Money Monday: The Great Resignation

One of the significant headline stories from 2021 was the great resignation. And while I do not doubt that people were quitting their jobs in massive numbers, I always felt the description was a bit of a red herring, misleading or misguided.

This narrative is not accurate for many Black Americans, given the unemployment rate and the wealth gap. What seems more plausible is that people of color are leaving low-wage jobs for better opportunities, but not to start their dreams or businesses. For those who can fire their employers, and have decided to create their businesses, live their dreams, and become entrepreneurs, here is some advice.


After resignation, the most difficult challenge you will face in starting your business is funding. Black entrepreneurs have to do more to prove “worthy” of funding for banks and other organizations. One of the areas where black entrepreneurs struggle to raise capital is through venture capitalists. However, here is a comparable alternative for you to consider: Revenue-Based Funding (RBF). Revenue Based funding provides an opportunity for revenue-generating businesses to raise capital without diluting ownership.

Rather than taking equity, investors inject money into a business in return for a fixed percentage of future gross revenues. Payments increase or decrease based on revenue and can be collected from the borrower’s bank account or directly from existing payments systems.

Another source you may want to consider is Community Development Financial Institutions (CDFI). You should note that more than one-third of these institutions are managed or led by minorities instead of traditional banks. Also, at least forty percent of their loans are provided to minority communities. It may just be that you have greater success at obtaining funding through these institutions than traditional sources.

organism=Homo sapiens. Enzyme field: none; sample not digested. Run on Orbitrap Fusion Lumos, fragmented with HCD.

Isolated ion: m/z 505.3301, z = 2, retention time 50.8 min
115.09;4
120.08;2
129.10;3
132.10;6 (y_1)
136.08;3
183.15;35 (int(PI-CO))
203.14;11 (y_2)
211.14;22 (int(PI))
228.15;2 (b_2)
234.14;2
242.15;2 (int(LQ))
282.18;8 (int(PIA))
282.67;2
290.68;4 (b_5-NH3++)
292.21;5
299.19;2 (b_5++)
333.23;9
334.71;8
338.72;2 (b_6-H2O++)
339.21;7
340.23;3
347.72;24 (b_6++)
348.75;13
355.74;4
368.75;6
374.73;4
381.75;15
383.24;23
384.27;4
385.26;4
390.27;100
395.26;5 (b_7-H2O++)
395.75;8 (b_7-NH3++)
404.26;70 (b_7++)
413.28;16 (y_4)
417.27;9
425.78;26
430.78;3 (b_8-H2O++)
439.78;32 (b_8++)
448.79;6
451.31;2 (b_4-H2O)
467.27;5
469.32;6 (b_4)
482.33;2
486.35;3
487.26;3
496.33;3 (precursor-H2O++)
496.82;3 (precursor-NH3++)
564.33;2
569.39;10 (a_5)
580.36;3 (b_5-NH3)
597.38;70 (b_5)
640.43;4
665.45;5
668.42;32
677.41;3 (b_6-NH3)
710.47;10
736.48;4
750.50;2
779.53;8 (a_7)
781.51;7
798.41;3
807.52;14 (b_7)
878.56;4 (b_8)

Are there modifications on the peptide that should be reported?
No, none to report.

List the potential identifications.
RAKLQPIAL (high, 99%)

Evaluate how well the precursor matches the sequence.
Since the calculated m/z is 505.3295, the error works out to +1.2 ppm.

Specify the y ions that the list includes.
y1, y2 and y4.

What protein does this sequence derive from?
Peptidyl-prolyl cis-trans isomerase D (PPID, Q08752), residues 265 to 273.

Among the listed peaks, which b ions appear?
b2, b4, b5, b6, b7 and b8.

While this may not seem like a financial issue, I would argue that black entrepreneurs incur more significant learning costs than those in other communities.  Blacks starting their small businesses often learn through trial and error. They are advised by mentors who may not be familiar with the barriers facing black startups. While they all need to develop a business plan or budget, who teaches them how to navigate the loan process when facing subtle discriminatory practices employed by lenders or supply chain providers?

So while the Great Resignation affords opportunities to start your own business for many, in some communities, it’s not much more than a dream given the lack of financial reserves combined with that of leadership and mentorship.

Let’s talk Crypto Currency and taxes on the Zoom Conversation This Evening, February 28, 2022, at 7:00 p.m. Sign up at: or


Today’s what’s up is about Crypto. Tonight we will be talking about Crypto and taxes. Did you notice a change in your tax return form since 2019? Yes, the IRS changed the questions on your Form1040 beginning in the tax year 2020. Check-in later and find out what’s up! Let’s talk Crypto Currency and taxes on the Zoom Conversation This Evening, February 28, 2022, at 7:00 p.m.

Ruthven R. Phillip, Esq., is a tax attorney, Stewardship and Philanthropy Ministry Assistant, and CEO of Give2Getrich, LLC. Give2Get Rich, LLC 2022. All Rights Reserved. Any distribution or reproduction of part or all of the contents in any form is prohibited.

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